I have a couple of insecure passwords. I use them on anything I don’t care if people break.

      I have a couple of passwords (they change over time) which I consider good. They’re memorable.

      http://teecraze.com/going-to-a-cheesier-place-t-shirt/

  2. I prefer passphrases, myself.

    Before we got the absolutely insane password requirements we now have for our lab, I enjoyed changing people’s passwords (at their request to have their password reset, of course) to such things as “DannyDonnyJordanJonathanJoe” and “GeneSimmonsIsMyDad”.

    Those are passwords that will not be brute forced, you see.

    But the “two of these, two of those, two of the other” tend to result in keyboard patterns that are easily brute forced and easily shoulder-surfed.

    It’s insane.

    • I believe there was an xkcd about that, how contemporary password practices are making passwords that are hard for humans to remember and easy for computers to guess.

      And people are going to be lazy, anyway. P@ssw0rd. Mixed case, has a number and a non-alphanumeric character. OK, it’s not 12 characters. Fine. P@ssw0rdP@ssw0rd. There. I’m sure I’m secure now.

      But it seems the easiest way to prevent brute force attacks is adding a time delay or account lock out to repeated attempts.  I know some services that lock out after 5 attempts, but I doubt you even have to be that aggressive. If you don’t remember your password after 20 tries, you’re never going to, but 20 is not nearly enough attempts for anything that could be called “brute force”. And if you don’t implement something like this, well, computers, and thus brute force attacks, are only going to get faster.

    • Who the hell brute forces anything? It’s just easier to grab the vet records, and go from there.

      (Plus… who the hell uses popcorn as a password?!? Popcorn.)

      • I know nothing about this topic, but since Kimmi says no one brute forces anything, I’m sure it happens a lot.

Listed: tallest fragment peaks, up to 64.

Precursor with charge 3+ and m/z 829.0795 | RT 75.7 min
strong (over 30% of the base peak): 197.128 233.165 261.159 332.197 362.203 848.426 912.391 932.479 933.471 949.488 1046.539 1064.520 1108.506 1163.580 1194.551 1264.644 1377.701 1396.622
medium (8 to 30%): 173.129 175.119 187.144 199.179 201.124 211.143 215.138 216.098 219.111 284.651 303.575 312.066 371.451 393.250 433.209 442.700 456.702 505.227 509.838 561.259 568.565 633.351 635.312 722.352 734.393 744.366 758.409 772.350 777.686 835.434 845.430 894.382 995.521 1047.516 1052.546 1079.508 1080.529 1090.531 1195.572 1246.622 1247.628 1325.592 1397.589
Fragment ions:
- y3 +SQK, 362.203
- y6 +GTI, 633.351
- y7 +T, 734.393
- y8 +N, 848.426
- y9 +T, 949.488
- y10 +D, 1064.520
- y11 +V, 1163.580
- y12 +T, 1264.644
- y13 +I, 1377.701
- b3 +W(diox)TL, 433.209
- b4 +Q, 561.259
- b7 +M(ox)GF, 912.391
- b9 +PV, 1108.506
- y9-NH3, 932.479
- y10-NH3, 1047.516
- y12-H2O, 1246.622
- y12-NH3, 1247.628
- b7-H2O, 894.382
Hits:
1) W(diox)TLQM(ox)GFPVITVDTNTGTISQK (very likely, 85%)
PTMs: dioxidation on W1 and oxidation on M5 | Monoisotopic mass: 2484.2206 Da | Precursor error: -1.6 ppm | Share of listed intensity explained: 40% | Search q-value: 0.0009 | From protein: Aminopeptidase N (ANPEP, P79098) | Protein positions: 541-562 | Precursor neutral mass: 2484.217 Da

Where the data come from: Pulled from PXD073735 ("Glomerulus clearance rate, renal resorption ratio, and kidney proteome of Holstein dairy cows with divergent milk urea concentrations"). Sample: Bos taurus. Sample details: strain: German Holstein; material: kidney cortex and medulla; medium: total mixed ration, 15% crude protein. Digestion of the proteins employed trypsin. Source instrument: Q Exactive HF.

• one could, if you’d rather, infer that it’s a lot easier to brute force the vet’s security rather than IBM’s. Also, veternarian. The correct wording might be “what security?”
  3. Your housing assessments aren’t posted online?

    Hell, in my county, they post (publically) if you haven’t paid your tax bill yet.

      • I use that tool all the time. But the point is, don’t you think a reasonable person would be more sensitive about how much their house was worth than the amount of their water bill?
      • They’re preparing you for the coming crisis by teaching you now that your water bill is something you should be very secretive about. Then when they start rationing your household to 1.7 liters per day, they can use the threat of publicizing your use to your neighbors.  It’s all part of the plan, man.
  4. I never really pay any attention to the tags and categories listed at the bottom when I get the posts from the league in my email. This one caught my eye; musings and rants.

    I have nothing of significant value to add with this comment, I just thought it the categories were cute.

  5. I have an account with an investment firm who, when you lose/forget your password, will be happy to send you a temporary password you can use to reset your account password.  It will come by US Mail, and it will be there in 14 business days (not up to 14 business days, but at 14 business days).

    Grrrr!

    • You complain, but do you really want conttrol over your life’s savings made available to anyone who manages to get into your email account?
  6. What gets me is this:

    We have a baby.  We run low on cash so I put the Tax bill in the “don’t pay tonight” pile and forget it’s there.

    I file our income taxes and think “hey…. why isn’t my bank account showing a second payment for taxes?” And find said bill.

    I find out, okay, since I’m late they’re going to charge me a fee.  I call and find out the fee.  I send them a check.

    I get another bill stating “thank you for the check, but between your call and the check arriving we added another $X to your bill so you still owe us $X.  Kkthnxbi!”

    Seriously?

     

  7. All bureaucratic policies, whether of the state or the large corporation, are motivated mainly by a desire to have an official policy on paper so their ass is covered. The typical policy works against its stated purpose in all sorts of unanticipated ways, that could only be avoided through active consumer and production worker feedback in the formulation stage. But what’s their response if you try to give such feedback, and point out the irrational and counterproductive nature of their policies? You’re fired!
  8. Pingback: We were to be a “paperless” society … « Homeless on the High Desert

  9. You need a digit and a punctuation symbol in your user name? I’ve never heard of anything like that before.